G327.1-1.1 is the aftermath of a massive star that exploded as a supernova in the Milky Way galaxy. A highly magnetic, rapidly spinning neutron star called a pulsar was left behind after the explosion and is producing a wind of relativistic particles, seen in X-rays by Chandra and XMM-Newton (blue) as well as in the radio data (red and yellow). This structure is called a pulsar wind nebula. The likely location of the spinning neutron star is shown in the labeled version. The large red circle shows radio emission from the blast wave, and the composite image also contains infrared data from the 2MASS survey (red, green, and blue) that show the stars in the field.

No clear explanation is yet known for the unusual nature of G327.1-1.1, including the off-center position of the pulsar wind nebula seen in the radio data and the comet-like shape of the X-ray emission. One possibility is that we are seeing the effects of a shock wave bouncing backwards off of the shell of material swept up by the blast wave produced by the explosion, the so-called "reverse shock" from the blast wave. The pulsar is moving upwards, away from the center of the explosion, but the pulsar wind nebula is being swept towards the bottom-left of the image by the reverse shock wave that is also traveling towards the bottom-left. The direction of the pulsar's motion and of the reverse shock are shown in the labeled version.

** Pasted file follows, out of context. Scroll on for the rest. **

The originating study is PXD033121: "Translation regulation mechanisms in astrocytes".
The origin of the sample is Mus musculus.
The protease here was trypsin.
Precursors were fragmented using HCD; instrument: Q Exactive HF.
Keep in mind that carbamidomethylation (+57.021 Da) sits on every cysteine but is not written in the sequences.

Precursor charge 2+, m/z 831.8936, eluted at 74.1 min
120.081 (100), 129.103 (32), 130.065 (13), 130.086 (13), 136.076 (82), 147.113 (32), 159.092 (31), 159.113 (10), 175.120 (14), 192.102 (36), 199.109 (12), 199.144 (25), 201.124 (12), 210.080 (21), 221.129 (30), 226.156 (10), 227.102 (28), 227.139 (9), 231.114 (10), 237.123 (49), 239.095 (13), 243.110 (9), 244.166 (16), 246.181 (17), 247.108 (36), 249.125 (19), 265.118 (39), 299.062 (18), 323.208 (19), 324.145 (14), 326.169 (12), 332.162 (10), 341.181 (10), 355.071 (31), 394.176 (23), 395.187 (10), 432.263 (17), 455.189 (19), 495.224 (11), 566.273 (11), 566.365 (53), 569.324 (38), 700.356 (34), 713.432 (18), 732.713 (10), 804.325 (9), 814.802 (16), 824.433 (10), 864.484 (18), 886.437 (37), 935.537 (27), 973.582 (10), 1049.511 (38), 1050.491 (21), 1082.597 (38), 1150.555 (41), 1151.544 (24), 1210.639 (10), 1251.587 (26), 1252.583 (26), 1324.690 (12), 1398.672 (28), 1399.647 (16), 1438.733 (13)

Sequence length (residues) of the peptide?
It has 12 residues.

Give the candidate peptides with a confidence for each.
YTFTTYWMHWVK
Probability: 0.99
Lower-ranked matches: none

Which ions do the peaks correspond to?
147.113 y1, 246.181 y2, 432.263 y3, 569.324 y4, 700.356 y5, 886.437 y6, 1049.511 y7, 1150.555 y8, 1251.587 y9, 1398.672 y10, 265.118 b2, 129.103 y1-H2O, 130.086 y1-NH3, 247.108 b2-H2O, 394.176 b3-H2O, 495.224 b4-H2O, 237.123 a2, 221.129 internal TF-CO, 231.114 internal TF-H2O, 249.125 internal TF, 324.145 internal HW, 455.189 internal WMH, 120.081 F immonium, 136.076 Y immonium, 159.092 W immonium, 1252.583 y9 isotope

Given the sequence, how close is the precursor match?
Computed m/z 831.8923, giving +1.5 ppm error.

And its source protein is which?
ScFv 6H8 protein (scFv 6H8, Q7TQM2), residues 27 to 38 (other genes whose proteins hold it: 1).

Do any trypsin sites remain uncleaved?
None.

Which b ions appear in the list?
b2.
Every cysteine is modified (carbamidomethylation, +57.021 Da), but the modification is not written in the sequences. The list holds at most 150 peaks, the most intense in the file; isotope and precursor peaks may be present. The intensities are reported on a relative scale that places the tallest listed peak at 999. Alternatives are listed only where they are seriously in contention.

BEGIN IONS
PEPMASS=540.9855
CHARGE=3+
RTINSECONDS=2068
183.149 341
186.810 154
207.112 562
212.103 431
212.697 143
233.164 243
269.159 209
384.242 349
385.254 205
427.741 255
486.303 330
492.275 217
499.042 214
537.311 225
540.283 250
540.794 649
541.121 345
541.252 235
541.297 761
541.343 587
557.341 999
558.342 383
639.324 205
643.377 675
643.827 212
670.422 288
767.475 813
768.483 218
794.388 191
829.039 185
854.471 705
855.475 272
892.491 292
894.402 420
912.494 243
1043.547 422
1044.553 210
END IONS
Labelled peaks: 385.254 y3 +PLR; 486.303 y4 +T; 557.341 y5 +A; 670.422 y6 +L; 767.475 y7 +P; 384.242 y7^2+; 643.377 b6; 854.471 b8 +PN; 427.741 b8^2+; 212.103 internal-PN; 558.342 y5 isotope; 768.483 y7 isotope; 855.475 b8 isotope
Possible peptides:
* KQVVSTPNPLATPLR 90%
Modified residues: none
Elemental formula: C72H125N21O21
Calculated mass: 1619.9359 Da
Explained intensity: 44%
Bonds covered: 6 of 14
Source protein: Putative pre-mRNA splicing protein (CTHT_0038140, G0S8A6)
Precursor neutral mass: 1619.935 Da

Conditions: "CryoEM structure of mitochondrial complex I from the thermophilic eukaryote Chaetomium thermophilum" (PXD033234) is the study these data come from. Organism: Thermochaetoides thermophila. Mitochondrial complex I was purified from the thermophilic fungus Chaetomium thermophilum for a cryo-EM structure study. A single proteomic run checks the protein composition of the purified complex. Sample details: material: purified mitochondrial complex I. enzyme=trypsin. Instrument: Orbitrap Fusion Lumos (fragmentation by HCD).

Carnival of Space
Carnival of Space
-Megan Watzke, CXC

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Interesting article, thank you for putting up such a helpful and useful information on your blog.

Your Explanation on Pushing the Envelope

Wow, amazing explanation of the galactic explosion. We humans ought to stay alert and always in the look for the powers of nature coming from above. thanks for the very descriptive and informatory article on the birth of pulsar and how that explosion can still affect our galaxy.
Vannessa Sanchez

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